Reporting Figures<br />“As a result, Lehman shares fell by as much as 48% by midday Thursday, touching their lowest point since 1995” – Lehman Races to Find a Buyer<br />“Evergreen Money Market Fund had $309 million, or 1.9% of its assets, invested in Lehman credit” – Sponsors to back Some Lehman Exposure<br />“Money Market Fund had $110 million, or 1.66% of its assets invested” – Sponsors to back Some Lehman Exposure<br />
Investors Flee Money Funds, Moving Cash to Safer Spots<br />“As credit markets locked up world-wide, investors have started moving their cash from money funds to safer locales, such as U.S. Treasurys and bank certificates of deposit”<br />“A run on money funds would have implications for corporations that depend on short-term funding such as commercial paper”<br />“If the funds don’t buy this paper, it could cause a cash crunch…”<br />“Another source of fund money comes from ‘sweep accounts,’ through which brokerage customers’ spare cash is automatically deposited in a money fund.”<br />
Sponsors to Back Some Lehman Exposure;<br />“RIC Money Market fund had $403 million in exposure to Lehman credit… RTC Short Term Investment had $75 million in exposure.<br />“Fidelity Investments said… nine of its general-purpose money funds had minimal exposure to a single Lehman Brothers repurchase agreement.<br />“But all of these holdings were paid in full Tuesday, so Fidelity’s taxable money-market funds now have no exposure.”<br />
Lehman Bankruptcy<br />“Lehman files for bankruptcy, Merill Sold, AIG Seeks Cash” Carrick Mollenkamp, Susanne Craig, Serena Ng, Aaron LucchettiSeptember 16, 2008<br /><ul><li>“Regulators and others were preparing for a hectic Monday. The New York Stock Exchange prepared contingency plans over the weekend to reassign the approximately 200 blue-chip stocks that Lehman's specialist unit trades, according to people familiar with the matter.”</li></li></ul><li>Lehman Bankruptcy Coverage Cont’d<br /><ul><li>Simple break-down over the decreasing stock prices of three key companies involved in the crisis
Shows significant drop in stock prices at Lehman Brothers, Merrill Lynch and AIG.
Visually displayed, translated in dollars and percentage points, understandable to everyone.</li></li></ul><li>September 17th, 2008:<br />“taxpayers could reap a big profit through the government's equity stake”<br />“crisis could begin to spill over into seemingly safe investments held by small investors”<br />“could not get the cash quickly enough to satisfy the collateral demands”<br />“potential domino effect could reach around the world”<br />“AIG's cash squeeze is driven in large part by losses in a unit separate from its traditional insurance businesses. That financial- products unit…”<br />
Tracing The Money<br />March 2009:<br />“[bail-out money] stand to benefit hedge funds that bet on a falling housing market”<br />“its gambling debts are what taxpayers are paying off right now”<br />“From mid-September to the end of last year, AIG and the government paid $5.4 billion to Deutsche and $8.1 billion to Goldman under credit default swap contracts the insurer had written.”<br />“indicating the underlying assets are valued at roughly 27 cents on the dollar”<br />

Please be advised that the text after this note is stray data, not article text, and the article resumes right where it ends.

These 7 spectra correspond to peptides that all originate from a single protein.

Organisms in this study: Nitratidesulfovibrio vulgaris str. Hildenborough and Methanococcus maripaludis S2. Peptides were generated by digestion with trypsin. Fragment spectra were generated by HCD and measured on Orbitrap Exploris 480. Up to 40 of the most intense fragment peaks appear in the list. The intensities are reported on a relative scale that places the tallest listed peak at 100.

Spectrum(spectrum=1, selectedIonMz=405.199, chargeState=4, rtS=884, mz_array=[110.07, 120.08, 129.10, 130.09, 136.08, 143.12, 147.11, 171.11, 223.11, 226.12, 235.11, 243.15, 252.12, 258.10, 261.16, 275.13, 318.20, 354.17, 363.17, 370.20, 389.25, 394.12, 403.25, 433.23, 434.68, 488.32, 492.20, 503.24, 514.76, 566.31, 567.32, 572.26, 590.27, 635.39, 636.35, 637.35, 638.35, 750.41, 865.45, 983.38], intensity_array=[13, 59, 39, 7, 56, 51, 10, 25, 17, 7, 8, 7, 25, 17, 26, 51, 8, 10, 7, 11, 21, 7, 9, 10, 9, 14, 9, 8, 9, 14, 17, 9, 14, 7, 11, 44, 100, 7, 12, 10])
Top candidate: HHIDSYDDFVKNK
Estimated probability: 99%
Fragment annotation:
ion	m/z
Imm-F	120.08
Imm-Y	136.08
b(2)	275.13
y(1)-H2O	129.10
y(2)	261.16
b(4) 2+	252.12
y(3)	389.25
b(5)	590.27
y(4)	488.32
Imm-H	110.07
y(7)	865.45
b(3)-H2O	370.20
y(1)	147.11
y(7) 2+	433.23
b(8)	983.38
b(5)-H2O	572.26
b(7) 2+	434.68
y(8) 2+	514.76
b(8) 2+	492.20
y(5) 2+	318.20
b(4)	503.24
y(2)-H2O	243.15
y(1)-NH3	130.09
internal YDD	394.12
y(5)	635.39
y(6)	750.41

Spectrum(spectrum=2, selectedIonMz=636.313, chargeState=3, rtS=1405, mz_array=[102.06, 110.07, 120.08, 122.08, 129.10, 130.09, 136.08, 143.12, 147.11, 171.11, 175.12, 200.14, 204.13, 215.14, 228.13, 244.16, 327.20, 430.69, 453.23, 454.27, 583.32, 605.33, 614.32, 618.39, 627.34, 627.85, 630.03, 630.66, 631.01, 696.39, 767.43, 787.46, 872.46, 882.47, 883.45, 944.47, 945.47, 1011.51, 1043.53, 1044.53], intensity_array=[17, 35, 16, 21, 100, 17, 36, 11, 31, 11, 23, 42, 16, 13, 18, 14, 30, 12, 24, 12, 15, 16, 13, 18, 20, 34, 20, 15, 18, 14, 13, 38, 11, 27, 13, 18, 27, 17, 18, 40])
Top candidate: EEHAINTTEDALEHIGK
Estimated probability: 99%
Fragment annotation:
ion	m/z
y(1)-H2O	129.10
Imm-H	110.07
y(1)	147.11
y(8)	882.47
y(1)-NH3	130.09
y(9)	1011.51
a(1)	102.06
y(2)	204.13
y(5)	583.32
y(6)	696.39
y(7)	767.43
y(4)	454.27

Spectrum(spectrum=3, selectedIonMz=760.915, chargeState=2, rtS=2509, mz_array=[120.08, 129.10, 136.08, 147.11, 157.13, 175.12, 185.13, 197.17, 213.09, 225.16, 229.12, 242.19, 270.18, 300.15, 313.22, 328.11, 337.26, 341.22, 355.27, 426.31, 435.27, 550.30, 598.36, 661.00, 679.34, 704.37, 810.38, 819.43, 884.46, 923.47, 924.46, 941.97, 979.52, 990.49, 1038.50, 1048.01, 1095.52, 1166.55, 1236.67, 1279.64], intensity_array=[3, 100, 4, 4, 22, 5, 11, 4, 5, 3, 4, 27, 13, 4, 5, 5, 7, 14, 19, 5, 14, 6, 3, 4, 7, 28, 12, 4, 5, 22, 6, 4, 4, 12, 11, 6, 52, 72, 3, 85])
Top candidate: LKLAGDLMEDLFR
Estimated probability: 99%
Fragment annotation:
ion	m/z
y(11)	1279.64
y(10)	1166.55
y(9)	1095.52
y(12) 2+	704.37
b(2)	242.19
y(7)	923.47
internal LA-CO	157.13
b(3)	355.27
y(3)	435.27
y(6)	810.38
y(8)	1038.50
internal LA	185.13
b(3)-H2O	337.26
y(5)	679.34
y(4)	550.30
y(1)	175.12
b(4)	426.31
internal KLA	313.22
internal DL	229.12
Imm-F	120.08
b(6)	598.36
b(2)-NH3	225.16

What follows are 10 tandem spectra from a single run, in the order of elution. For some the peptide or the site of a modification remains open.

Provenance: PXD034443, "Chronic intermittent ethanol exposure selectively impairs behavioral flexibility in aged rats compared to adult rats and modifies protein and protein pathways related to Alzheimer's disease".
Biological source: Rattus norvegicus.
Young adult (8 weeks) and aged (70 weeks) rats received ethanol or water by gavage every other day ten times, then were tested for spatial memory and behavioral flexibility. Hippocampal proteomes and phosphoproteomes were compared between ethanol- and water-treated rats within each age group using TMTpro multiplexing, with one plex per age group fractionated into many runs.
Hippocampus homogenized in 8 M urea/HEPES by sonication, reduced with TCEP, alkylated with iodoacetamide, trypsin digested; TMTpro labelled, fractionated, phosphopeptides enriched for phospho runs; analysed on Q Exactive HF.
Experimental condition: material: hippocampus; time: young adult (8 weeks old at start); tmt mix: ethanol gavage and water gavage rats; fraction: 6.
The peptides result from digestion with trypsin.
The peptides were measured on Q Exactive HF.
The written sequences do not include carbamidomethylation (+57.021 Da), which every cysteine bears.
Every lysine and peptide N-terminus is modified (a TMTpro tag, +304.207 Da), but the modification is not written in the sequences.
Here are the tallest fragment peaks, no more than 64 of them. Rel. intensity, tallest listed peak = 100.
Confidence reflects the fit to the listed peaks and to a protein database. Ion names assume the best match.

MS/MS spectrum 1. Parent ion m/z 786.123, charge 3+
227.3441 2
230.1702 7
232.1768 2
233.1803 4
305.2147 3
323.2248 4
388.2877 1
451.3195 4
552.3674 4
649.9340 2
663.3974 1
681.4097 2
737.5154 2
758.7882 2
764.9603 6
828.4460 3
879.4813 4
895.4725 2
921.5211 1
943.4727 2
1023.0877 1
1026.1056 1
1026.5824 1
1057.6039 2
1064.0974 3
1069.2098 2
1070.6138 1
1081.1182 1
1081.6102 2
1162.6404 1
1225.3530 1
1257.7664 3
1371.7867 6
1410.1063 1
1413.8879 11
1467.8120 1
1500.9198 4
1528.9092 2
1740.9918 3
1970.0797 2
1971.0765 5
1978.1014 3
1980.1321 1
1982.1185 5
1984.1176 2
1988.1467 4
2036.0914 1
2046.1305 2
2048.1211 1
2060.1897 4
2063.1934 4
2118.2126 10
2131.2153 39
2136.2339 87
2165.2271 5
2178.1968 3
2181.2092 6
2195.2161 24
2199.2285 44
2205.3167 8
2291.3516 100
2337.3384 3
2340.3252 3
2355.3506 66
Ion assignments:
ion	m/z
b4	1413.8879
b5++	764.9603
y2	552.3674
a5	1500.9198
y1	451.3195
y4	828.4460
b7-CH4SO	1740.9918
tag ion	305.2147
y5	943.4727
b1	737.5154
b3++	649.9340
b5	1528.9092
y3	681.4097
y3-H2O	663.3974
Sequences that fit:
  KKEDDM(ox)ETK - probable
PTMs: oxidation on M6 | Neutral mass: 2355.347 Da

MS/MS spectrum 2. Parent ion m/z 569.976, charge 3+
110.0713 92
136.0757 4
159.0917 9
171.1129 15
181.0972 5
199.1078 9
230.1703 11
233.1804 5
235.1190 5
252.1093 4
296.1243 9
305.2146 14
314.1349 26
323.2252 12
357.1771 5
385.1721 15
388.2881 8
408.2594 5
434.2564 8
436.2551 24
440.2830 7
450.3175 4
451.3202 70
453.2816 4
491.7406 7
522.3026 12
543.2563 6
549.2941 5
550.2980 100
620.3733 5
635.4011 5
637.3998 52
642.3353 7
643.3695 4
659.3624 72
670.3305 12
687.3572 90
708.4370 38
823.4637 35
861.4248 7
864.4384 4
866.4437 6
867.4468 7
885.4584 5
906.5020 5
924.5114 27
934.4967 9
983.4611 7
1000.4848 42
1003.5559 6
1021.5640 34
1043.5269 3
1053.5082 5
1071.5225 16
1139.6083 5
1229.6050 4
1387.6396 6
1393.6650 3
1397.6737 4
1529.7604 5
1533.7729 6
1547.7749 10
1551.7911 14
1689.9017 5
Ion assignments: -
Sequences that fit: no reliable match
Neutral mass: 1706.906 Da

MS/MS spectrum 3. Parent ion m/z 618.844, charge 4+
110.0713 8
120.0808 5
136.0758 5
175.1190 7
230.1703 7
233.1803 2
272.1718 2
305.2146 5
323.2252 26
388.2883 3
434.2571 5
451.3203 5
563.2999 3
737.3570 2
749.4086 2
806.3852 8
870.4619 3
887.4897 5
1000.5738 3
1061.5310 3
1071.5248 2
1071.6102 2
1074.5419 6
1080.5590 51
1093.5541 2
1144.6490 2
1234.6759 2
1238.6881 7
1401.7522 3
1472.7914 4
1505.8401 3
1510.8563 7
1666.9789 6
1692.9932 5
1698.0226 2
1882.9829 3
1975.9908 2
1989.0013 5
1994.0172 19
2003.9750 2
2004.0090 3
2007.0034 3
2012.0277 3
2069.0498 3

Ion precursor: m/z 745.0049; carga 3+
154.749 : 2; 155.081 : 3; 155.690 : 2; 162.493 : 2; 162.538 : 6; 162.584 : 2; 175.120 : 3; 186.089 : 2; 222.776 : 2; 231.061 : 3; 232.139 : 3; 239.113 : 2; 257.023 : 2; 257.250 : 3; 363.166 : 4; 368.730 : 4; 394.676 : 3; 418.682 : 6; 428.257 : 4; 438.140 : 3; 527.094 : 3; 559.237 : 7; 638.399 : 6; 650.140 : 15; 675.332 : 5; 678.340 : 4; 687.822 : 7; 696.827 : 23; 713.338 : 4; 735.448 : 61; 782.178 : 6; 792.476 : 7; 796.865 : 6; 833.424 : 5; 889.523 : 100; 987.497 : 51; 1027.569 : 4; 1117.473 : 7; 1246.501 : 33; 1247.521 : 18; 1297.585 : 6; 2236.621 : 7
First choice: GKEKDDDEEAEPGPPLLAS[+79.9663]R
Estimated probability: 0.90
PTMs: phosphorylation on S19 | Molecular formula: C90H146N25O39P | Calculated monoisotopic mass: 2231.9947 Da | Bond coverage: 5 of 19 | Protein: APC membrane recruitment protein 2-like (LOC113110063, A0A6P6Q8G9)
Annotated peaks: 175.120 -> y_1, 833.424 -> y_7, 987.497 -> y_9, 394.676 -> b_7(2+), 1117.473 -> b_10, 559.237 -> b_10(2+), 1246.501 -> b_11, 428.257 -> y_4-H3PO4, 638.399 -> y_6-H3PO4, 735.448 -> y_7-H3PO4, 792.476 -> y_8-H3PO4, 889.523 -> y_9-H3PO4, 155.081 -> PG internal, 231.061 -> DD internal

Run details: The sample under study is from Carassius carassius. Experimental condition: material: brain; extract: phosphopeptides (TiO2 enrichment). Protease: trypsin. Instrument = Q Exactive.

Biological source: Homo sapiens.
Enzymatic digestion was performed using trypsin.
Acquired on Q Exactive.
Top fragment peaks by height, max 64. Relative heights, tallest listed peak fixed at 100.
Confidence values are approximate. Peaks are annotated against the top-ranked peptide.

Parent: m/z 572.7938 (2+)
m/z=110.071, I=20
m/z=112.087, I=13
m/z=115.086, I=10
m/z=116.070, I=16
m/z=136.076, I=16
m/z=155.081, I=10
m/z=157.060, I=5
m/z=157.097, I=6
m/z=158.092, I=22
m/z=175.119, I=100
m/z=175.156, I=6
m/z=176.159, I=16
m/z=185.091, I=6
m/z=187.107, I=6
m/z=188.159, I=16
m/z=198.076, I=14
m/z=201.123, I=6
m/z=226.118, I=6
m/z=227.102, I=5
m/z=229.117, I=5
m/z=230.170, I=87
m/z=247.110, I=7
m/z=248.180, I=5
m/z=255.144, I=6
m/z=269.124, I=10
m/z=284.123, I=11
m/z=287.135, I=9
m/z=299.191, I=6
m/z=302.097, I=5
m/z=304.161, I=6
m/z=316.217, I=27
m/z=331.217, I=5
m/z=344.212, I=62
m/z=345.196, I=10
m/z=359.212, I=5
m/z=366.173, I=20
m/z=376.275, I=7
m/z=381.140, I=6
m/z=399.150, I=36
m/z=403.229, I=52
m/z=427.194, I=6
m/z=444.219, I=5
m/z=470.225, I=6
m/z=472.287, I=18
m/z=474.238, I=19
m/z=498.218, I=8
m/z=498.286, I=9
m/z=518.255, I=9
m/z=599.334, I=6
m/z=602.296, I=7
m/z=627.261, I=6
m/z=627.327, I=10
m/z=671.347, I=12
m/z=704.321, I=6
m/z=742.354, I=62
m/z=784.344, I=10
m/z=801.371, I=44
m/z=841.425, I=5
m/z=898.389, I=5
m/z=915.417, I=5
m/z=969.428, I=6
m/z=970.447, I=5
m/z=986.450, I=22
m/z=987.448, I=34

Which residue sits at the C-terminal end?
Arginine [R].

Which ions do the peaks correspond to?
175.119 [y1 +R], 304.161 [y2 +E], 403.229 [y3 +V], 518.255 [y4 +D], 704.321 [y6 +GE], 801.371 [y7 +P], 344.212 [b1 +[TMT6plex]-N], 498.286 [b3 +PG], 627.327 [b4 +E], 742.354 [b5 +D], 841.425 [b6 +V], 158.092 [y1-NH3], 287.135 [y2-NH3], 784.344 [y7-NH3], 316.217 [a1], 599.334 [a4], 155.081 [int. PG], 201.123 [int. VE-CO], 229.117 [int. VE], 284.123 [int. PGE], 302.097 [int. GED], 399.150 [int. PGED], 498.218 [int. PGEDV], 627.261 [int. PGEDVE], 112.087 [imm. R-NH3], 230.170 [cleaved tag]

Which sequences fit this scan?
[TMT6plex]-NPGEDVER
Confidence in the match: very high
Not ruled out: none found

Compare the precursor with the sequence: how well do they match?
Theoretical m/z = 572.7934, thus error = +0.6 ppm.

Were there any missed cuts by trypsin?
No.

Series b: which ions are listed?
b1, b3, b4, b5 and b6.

December 12th, 2009<br />“The trades yielded Goldman less than $50 million in profits, which were mostly booked from 2004 to 2006, according to a person familiar with the matter. But they piled risks onto AIG's books, which later came to haunt the insurer and Goldman. The trades also gave Goldman a unique window into AIG's exposure to losses on securities linked to mortgages. When the federal government bailed out the insurer, Goldman avoided losses on its trades with AIG covering a total of $22 billion in assets.”<br />“Goldman charged more than AIG for the protection, so it was able to pocket the difference, making millions while moving the default risks to AIG”<br />“Goldman officials said the company believed it would have been fully protected had AIG been allowed to fail because of collateral it had amassed and the additional insurance it had bought against an AIG default. The auditor, however, questioned that conclusion. The report said Goldman would have had a difficult time selling the collateral and that the firm might have been unable to actually collect on the additional insurance.”<br />
One Year Later<br />“Lessons of the Financial Crisis – One Year Later” – Gregory Zuckerman (Aug 30, 2009) Pg. 1<br />Gives a list of lessons learned from the crisis using hindsight that can be used to avoid a future crisis<br />Doesn’t blame a particular entity<br />“The End of Wall Street” Documentary<br />Three 10 minute parts: What Happened?, Why It Happened?, What Happens Next<br />Collection of WSJ reporters review crisis and give input on each major event<br />End documentary by sharing how they think the economy will progress<br />